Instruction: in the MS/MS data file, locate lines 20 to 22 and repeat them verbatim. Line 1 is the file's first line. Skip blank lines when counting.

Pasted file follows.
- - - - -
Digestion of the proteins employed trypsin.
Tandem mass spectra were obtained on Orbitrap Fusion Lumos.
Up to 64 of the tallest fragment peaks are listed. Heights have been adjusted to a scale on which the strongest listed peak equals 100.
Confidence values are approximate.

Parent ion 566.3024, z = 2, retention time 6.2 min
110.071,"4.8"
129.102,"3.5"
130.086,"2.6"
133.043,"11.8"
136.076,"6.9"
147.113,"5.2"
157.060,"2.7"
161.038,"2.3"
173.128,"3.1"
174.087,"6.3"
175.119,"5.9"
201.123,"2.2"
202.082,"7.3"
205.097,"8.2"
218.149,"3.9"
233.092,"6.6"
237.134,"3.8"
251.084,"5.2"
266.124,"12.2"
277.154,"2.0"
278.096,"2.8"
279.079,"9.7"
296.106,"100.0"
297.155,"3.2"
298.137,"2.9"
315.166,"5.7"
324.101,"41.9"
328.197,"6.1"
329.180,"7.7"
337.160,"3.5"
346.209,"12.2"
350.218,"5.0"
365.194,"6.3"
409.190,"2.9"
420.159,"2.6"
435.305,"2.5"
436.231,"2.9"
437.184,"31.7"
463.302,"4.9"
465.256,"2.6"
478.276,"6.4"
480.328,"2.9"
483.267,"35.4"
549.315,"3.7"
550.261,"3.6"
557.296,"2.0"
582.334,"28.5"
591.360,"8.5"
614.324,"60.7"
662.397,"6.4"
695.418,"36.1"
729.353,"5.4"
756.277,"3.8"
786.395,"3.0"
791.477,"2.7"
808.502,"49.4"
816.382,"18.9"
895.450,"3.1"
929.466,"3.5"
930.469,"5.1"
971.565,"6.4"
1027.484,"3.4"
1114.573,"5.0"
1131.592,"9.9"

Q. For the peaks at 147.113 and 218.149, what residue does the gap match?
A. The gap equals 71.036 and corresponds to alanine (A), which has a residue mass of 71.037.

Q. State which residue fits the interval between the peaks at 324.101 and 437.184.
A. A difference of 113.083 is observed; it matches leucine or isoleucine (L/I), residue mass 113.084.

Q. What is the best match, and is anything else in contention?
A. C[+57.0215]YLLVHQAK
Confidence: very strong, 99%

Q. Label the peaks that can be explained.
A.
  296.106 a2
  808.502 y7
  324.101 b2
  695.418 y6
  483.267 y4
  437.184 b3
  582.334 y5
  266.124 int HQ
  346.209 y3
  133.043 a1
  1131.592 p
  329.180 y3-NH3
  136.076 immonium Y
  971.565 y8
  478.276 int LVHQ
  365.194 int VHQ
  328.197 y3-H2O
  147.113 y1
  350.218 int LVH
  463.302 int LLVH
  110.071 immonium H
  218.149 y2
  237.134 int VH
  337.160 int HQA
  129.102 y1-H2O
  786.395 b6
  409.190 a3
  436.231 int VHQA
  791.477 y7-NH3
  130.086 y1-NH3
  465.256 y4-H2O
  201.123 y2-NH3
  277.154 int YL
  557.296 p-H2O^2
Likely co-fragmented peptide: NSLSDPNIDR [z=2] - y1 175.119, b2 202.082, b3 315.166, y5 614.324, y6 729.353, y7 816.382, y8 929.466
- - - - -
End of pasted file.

218.149,"3.9"
233.092,"6.6"
237.134,"3.8"